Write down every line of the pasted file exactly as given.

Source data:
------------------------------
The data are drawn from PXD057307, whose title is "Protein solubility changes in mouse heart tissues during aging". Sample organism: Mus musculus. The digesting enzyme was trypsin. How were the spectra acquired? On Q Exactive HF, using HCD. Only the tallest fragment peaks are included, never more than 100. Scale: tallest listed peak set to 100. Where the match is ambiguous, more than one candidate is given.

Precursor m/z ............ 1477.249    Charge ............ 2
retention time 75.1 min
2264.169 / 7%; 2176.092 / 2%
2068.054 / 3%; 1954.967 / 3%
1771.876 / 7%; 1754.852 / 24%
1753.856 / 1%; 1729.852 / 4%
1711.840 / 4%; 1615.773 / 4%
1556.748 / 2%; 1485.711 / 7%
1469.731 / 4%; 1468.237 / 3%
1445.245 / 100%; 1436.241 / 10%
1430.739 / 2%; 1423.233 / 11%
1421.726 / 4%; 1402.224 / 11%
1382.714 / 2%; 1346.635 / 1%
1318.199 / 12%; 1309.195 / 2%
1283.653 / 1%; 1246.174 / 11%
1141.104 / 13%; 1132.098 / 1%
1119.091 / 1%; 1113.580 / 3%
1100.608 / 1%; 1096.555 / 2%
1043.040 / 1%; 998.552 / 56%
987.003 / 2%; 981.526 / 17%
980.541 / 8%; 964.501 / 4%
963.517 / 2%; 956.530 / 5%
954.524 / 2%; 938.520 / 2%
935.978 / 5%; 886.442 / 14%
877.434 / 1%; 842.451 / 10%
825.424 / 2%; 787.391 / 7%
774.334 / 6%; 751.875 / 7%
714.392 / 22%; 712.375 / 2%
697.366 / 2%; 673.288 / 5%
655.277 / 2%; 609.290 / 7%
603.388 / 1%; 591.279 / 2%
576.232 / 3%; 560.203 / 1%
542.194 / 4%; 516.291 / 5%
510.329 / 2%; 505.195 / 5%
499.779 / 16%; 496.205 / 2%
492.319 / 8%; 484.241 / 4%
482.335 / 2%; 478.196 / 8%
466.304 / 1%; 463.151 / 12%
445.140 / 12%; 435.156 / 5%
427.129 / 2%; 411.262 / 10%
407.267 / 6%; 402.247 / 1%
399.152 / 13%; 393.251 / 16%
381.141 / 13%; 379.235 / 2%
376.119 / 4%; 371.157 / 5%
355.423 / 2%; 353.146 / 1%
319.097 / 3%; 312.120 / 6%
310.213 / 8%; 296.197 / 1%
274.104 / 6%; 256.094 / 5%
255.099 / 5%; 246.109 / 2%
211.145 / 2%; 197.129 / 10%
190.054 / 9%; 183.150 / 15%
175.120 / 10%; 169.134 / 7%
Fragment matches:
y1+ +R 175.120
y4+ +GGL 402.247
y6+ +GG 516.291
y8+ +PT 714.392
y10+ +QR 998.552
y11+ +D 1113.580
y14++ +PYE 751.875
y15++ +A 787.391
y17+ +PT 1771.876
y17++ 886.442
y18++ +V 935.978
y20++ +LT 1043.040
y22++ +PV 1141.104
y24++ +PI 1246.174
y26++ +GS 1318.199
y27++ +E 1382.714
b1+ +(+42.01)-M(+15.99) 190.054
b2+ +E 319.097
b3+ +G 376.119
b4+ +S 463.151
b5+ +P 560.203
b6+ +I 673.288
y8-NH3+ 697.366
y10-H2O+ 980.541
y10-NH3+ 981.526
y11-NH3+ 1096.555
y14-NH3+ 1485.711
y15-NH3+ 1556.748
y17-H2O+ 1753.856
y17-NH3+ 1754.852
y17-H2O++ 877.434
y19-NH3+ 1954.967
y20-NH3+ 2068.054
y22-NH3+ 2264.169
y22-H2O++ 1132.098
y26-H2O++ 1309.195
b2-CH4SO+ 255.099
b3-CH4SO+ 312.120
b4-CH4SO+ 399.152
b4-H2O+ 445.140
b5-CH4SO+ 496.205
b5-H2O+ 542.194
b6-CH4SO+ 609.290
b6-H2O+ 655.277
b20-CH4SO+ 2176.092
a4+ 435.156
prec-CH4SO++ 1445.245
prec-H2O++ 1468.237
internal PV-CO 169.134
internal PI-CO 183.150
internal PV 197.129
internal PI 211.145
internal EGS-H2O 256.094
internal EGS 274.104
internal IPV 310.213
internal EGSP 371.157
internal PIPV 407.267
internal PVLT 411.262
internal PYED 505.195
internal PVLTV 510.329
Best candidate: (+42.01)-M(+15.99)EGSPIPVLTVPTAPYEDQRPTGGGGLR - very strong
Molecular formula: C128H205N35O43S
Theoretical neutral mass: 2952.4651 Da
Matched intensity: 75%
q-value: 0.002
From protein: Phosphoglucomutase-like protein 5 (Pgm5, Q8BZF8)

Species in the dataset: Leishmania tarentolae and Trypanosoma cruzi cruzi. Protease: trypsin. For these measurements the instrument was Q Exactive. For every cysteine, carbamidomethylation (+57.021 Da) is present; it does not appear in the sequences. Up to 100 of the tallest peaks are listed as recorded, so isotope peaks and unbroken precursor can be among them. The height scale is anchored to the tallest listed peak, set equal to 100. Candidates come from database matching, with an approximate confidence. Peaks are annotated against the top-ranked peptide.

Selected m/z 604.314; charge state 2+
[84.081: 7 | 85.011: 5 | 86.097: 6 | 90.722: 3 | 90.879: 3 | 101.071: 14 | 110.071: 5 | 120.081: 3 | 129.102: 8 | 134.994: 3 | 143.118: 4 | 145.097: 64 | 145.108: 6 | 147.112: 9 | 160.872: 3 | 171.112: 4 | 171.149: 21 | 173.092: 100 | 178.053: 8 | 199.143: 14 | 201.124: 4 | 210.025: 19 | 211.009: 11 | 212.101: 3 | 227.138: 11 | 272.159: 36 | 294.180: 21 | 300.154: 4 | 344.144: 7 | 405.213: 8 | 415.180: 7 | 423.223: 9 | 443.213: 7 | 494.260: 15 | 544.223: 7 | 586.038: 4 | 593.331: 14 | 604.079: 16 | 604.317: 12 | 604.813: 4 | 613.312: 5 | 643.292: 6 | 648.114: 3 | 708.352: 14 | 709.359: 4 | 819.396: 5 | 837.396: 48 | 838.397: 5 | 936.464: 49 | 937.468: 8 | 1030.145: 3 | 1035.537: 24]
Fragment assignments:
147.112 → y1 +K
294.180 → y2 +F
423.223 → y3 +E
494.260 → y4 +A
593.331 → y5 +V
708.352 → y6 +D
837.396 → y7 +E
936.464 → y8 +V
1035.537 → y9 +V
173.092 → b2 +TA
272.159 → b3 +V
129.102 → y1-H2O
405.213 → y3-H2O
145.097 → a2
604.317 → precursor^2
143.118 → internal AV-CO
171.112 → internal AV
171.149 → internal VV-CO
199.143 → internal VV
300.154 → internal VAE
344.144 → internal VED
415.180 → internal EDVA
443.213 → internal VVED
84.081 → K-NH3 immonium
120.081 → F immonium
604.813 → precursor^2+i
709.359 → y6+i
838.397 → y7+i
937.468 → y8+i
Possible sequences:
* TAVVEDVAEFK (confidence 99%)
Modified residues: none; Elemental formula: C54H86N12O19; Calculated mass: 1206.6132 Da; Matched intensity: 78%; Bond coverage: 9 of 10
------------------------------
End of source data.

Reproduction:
The data are drawn from PXD057307, whose title is "Protein solubility changes in mouse heart tissues during aging". Sample organism: Mus musculus. The digesting enzyme was trypsin. How were the spectra acquired? On Q Exactive HF, using HCD. Only the tallest fragment peaks are included, never more than 100. Scale: tallest listed peak set to 100. Where the match is ambiguous, more than one candidate is given.

Precursor m/z ............ 1477.249    Charge ............ 2
retention time 75.1 min
2264.169 / 7%; 2176.092 / 2%
2068.054 / 3%; 1954.967 / 3%
1771.876 / 7%; 1754.852 / 24%
1753.856 / 1%; 1729.852 / 4%
1711.840 / 4%; 1615.773 / 4%
1556.748 / 2%; 1485.711 / 7%
1469.731 / 4%; 1468.237 / 3%
1445.245 / 100%; 1436.241 / 10%
1430.739 / 2%; 1423.233 / 11%
1421.726 / 4%; 1402.224 / 11%
1382.714 / 2%; 1346.635 / 1%
1318.199 / 12%; 1309.195 / 2%
1283.653 / 1%; 1246.174 / 11%
1141.104 / 13%; 1132.098 / 1%
1119.091 / 1%; 1113.580 / 3%
1100.608 / 1%; 1096.555 / 2%
1043.040 / 1%; 998.552 / 56%
987.003 / 2%; 981.526 / 17%
980.541 / 8%; 964.501 / 4%
963.517 / 2%; 956.530 / 5%
954.524 / 2%; 938.520 / 2%
935.978 / 5%; 886.442 / 14%
877.434 / 1%; 842.451 / 10%
825.424 / 2%; 787.391 / 7%
774.334 / 6%; 751.875 / 7%
714.392 / 22%; 712.375 / 2%
697.366 / 2%; 673.288 / 5%
655.277 / 2%; 609.290 / 7%
603.388 / 1%; 591.279 / 2%
576.232 / 3%; 560.203 / 1%
542.194 / 4%; 516.291 / 5%
510.329 / 2%; 505.195 / 5%
499.779 / 16%; 496.205 / 2%
492.319 / 8%; 484.241 / 4%
482.335 / 2%; 478.196 / 8%
466.304 / 1%; 463.151 / 12%
445.140 / 12%; 435.156 / 5%
427.129 / 2%; 411.262 / 10%
407.267 / 6%; 402.247 / 1%
399.152 / 13%; 393.251 / 16%
381.141 / 13%; 379.235 / 2%
376.119 / 4%; 371.157 / 5%
355.423 / 2%; 353.146 / 1%
319.097 / 3%; 312.120 / 6%
310.213 / 8%; 296.197 / 1%
274.104 / 6%; 256.094 / 5%
255.099 / 5%; 246.109 / 2%
211.145 / 2%; 197.129 / 10%
190.054 / 9%; 183.150 / 15%
175.120 / 10%; 169.134 / 7%
Fragment matches:
y1+ +R 175.120
y4+ +GGL 402.247
y6+ +GG 516.291
y8+ +PT 714.392
y10+ +QR 998.552
y11+ +D 1113.580
y14++ +PYE 751.875
y15++ +A 787.391
y17+ +PT 1771.876
y17++ 886.442
y18++ +V 935.978
y20++ +LT 1043.040
y22++ +PV 1141.104
y24++ +PI 1246.174
y26++ +GS 1318.199
y27++ +E 1382.714
b1+ +(+42.01)-M(+15.99) 190.054
b2+ +E 319.097
b3+ +G 376.119
b4+ +S 463.151
b5+ +P 560.203
b6+ +I 673.288
y8-NH3+ 697.366
y10-H2O+ 980.541
y10-NH3+ 981.526
y11-NH3+ 1096.555
y14-NH3+ 1485.711
y15-NH3+ 1556.748
y17-H2O+ 1753.856
y17-NH3+ 1754.852
y17-H2O++ 877.434
y19-NH3+ 1954.967
y20-NH3+ 2068.054
y22-NH3+ 2264.169
y22-H2O++ 1132.098
y26-H2O++ 1309.195
b2-CH4SO+ 255.099
b3-CH4SO+ 312.120
b4-CH4SO+ 399.152
b4-H2O+ 445.140
b5-CH4SO+ 496.205
b5-H2O+ 542.194
b6-CH4SO+ 609.290
b6-H2O+ 655.277
b20-CH4SO+ 2176.092
a4+ 435.156
prec-CH4SO++ 1445.245
prec-H2O++ 1468.237
internal PV-CO 169.134
internal PI-CO 183.150
internal PV 197.129
internal PI 211.145
internal EGS-H2O 256.094
internal EGS 274.104
internal IPV 310.213
internal EGSP 371.157
internal PIPV 407.267
internal PVLT 411.262
internal PYED 505.195
internal PVLTV 510.329
Best candidate: (+42.01)-M(+15.99)EGSPIPVLTVPTAPYEDQRPTGGGGLR - very strong
Molecular formula: C128H205N35O43S
Theoretical neutral mass: 2952.4651 Da
Matched intensity: 75%
q-value: 0.002
From protein: Phosphoglucomutase-like protein 5 (Pgm5, Q8BZF8)

Species in the dataset: Leishmania tarentolae and Trypanosoma cruzi cruzi. Protease: trypsin. For these measurements the instrument was Q Exactive. For every cysteine, carbamidomethylation (+57.021 Da) is present; it does not appear in the sequences. Up to 100 of the tallest peaks are listed as recorded, so isotope peaks and unbroken precursor can be among them. The height scale is anchored to the tallest listed peak, set equal to 100. Candidates come from database matching, with an approximate confidence. Peaks are annotated against the top-ranked peptide.

Selected m/z 604.314; charge state 2+
[84.081: 7 | 85.011: 5 | 86.097: 6 | 90.722: 3 | 90.879: 3 | 101.071: 14 | 110.071: 5 | 120.081: 3 | 129.102: 8 | 134.994: 3 | 143.118: 4 | 145.097: 64 | 145.108: 6 | 147.112: 9 | 160.872: 3 | 171.112: 4 | 171.149: 21 | 173.092: 100 | 178.053: 8 | 199.143: 14 | 201.124: 4 | 210.025: 19 | 211.009: 11 | 212.101: 3 | 227.138: 11 | 272.159: 36 | 294.180: 21 | 300.154: 4 | 344.144: 7 | 405.213: 8 | 415.180: 7 | 423.223: 9 | 443.213: 7 | 494.260: 15 | 544.223: 7 | 586.038: 4 | 593.331: 14 | 604.079: 16 | 604.317: 12 | 604.813: 4 | 613.312: 5 | 643.292: 6 | 648.114: 3 | 708.352: 14 | 709.359: 4 | 819.396: 5 | 837.396: 48 | 838.397: 5 | 936.464: 49 | 937.468: 8 | 1030.145: 3 | 1035.537: 24]
Fragment assignments:
147.112 → y1 +K
294.180 → y2 +F
423.223 → y3 +E
494.260 → y4 +A
593.331 → y5 +V
708.352 → y6 +D
837.396 → y7 +E
936.464 → y8 +V
1035.537 → y9 +V
173.092 → b2 +TA
272.159 → b3 +V
129.102 → y1-H2O
405.213 → y3-H2O
145.097 → a2
604.317 → precursor^2
143.118 → internal AV-CO
171.112 → internal AV
171.149 → internal VV-CO
199.143 → internal VV
300.154 → internal VAE
344.144 → internal VED
415.180 → internal EDVA
443.213 → internal VVED
84.081 → K-NH3 immonium
120.081 → F immonium
604.813 → precursor^2+i
709.359 → y6+i
838.397 → y7+i
937.468 → y8+i
Possible sequences:
* TAVVEDVAEFK (confidence 99%)
Modified residues: none; Elemental formula: C54H86N12O19; Calculated mass: 1206.6132 Da; Matched intensity: 78%; Bond coverage: 9 of 10